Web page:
Friday, July 27, 2018

Design Space in Fiction

Growing up, one of my favourite card games was Magic: the Gathering. Wizards of the Coast lead designer Mark Rosewater has a fantastically written column, Making Magic, that goes into the details of what it takes to create Magic cards. With their endless permutations and their medieval-ish fantasy themes, Magic cards have a lot in common with fiction books.

One of my favourite concepts Rosewater explores in Making Magic is something called "design space".

In short, design space is what hasn't been done within a specific medium but that is a logical offshoot from what is currently available. It's the innovation that fills in the gaps. For example, if the first two Magic cards ever printed had been a red creature with 1 power and a red creature with 3 power, "red creature with 2 power" becomes an obvious card design.

How does this relate to fiction?
  • Substantial portions of fiction, especially genre fiction, are effectively fictional adaptations of non-fictional subjects. Historical fiction adapts history. Most science fiction adapts physics, chemistry or engineering. Didactic instructional tales frequently adapt religion or philosophy.
    • Which other subjects can be adapted? I've been doing this with diplomatic history. political science, industrial relations and economics in my upcoming novel, Burning Clouds. By digging deeper into these less-mined fields, I'm using design space.
  • Related concepts can be substituted for each other. For example, houses can be made of wood instead of bricks. Positive: houses can be built faster. Negative: wildfires are suddenly terrifying. In fiction, this usually occurs more as "what if dragons breathed ice instead of fire?" or "what if people had flying cars instead of... non-flying cars?"
    • I explore this concept in depth when discussing the replacement of fantasy-style magic with mysticism. To ape my above example, Positive: characters have greater reliance on technology, precluding Harry Potter-style wizard luddite-ism. Negative: battle scenes become less Tigana and more "let's scope out our enemies from a mile away and then lob artillery shells at them". I'm thankful I write such good diplomatic conference scenes.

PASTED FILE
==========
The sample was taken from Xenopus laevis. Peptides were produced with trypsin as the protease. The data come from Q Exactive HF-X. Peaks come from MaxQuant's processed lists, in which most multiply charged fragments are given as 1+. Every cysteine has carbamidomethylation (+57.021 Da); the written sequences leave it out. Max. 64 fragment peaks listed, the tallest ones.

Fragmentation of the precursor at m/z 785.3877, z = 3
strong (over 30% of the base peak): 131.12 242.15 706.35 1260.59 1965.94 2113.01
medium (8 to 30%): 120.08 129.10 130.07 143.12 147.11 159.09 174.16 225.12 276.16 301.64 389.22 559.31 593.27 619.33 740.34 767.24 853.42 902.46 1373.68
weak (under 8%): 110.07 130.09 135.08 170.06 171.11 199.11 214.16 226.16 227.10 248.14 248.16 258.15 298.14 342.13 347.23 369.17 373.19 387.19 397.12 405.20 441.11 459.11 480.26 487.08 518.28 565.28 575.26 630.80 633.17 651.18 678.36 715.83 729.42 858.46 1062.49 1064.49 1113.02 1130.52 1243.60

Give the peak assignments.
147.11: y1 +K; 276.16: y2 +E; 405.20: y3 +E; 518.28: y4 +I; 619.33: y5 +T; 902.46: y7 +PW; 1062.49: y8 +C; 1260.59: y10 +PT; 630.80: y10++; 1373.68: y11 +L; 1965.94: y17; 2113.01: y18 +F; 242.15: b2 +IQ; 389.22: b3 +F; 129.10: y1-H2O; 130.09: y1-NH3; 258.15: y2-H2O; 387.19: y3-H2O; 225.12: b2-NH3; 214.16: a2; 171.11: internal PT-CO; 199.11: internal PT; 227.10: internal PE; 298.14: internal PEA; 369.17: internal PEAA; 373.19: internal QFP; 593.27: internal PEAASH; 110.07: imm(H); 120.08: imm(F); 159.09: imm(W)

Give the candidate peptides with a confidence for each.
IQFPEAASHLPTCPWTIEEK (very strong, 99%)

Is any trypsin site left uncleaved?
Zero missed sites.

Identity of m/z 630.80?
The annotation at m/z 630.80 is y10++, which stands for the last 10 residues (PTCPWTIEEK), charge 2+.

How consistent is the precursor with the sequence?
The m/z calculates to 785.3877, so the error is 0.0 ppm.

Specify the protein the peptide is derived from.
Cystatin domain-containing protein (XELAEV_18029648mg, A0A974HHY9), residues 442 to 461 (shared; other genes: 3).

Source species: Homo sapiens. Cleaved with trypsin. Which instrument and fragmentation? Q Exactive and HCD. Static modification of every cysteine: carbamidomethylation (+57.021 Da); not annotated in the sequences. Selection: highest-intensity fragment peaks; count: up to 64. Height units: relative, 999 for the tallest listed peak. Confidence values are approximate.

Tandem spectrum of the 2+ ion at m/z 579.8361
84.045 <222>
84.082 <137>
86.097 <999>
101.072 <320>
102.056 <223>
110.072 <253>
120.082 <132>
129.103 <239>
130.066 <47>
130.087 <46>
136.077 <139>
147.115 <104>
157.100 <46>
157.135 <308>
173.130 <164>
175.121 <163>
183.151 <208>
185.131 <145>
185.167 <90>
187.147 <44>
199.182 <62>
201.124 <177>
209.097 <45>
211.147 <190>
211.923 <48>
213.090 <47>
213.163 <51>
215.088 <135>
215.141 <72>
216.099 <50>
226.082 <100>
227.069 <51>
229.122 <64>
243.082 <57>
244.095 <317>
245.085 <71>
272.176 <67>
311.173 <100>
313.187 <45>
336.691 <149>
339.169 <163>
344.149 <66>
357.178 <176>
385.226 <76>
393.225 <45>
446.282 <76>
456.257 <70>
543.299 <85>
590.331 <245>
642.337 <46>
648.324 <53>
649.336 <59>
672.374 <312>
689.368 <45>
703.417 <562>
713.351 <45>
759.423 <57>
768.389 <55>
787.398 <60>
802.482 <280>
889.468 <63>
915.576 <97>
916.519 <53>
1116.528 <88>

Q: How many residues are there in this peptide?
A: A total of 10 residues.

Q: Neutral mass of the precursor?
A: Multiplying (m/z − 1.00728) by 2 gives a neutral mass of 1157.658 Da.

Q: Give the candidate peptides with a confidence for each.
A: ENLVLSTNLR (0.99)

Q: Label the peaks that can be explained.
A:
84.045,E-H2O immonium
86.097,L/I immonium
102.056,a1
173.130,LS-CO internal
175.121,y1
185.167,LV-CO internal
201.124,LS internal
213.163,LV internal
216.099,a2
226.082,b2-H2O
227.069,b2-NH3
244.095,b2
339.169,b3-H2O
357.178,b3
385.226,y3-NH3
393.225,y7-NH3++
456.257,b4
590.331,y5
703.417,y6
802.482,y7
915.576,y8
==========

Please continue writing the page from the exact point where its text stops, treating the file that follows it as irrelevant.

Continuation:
• Fiction often borrows from other media. The possibilities here are endless. Borrowing from modernist literary theory? Why not also borrow from modernist architecture?
    • I've done this in coining the term "literary hyperrealism". By combining Henry James-style realism, which I've been reading for years, with influences from hyperrealist painting, I've been working on a style (or is it a genre?) in which the action follows the characters so closely the reader can feel every breath, twitch or drop of sweat. See this post and this Quora answer for more.
Once you start thinking of established genres as hollow rather than solid, or as frames rather than as buildings, you can start filling in the gaps. Rather than describe someone else's world, you can squeeze into that spot within a genre, or between genres, to create your own.

Thursday, July 26, 2018

Overload Nostalgia

There's a phenomenon* in the arts, culture, fashion, and everything else that's capable of being current or trendy. It can happen to anyone, although it happens most often to people who seek depth rather than breadth in their interests. The phenomenon is: any effort aimed at being as thorough as possible will eventually end up dooming someone to living in the past.

I call it Overload Nostalgia.

Not an overload of nostalgia, but rather, overload that causes nostalgia.

Here's an example: I've listened to 46 albums that were released in 2018. I'm on pace to listen to approximately 79 albums released in 2018 by the end of the year. That's a lot of albums for someone who doesn't work in the music industry. However, it's a tiny fraction of the albums that have been released in 2018 so far, let alone the ones yet to come.

If I attempt to listen to every single album released in 2018, I'll be listening to 2018 releases well into the 2020s. If I add on every 2016 album and every 2017 album, I'll be well into the 2030s, despite the supply remaining fixed. By the time I reach some albums that are new to me, the artists will be nostalgia acts. There's simply no way to process this much information without everything getting horribly backlogged, and - here's the key - my hypothetical 2016-2018-obsessed self missing out on all the great albums of 2019, 2020 and onward.

This applies with other media, such as paintings, books or video games. It's especially bad with watching or reading the news. One day's current events, told from every outlet's perspective, and then including various places' local news items, could take a near eternity to read.

While this is all very fun, what's the practical application?

Overload nostalgia:
  • Helps explain why we need canons, in everything from books to music to movies, even when we disagree with them or temporarily abandon them. Any oldies radio station sifting through every single '60s song, for example, would take years before returning to an old favourite.
  • Cuts slack for the seemingly excessive trendiness of popular media. Surface-level analyses are important because depth can result in the entire outlet becoming bogged down in a single event or topic.
I post this as I listen to a classic heavy metal album from 1990 that I had never heard all the way through before. Next, I'll put on something else.

*A trope, if you will.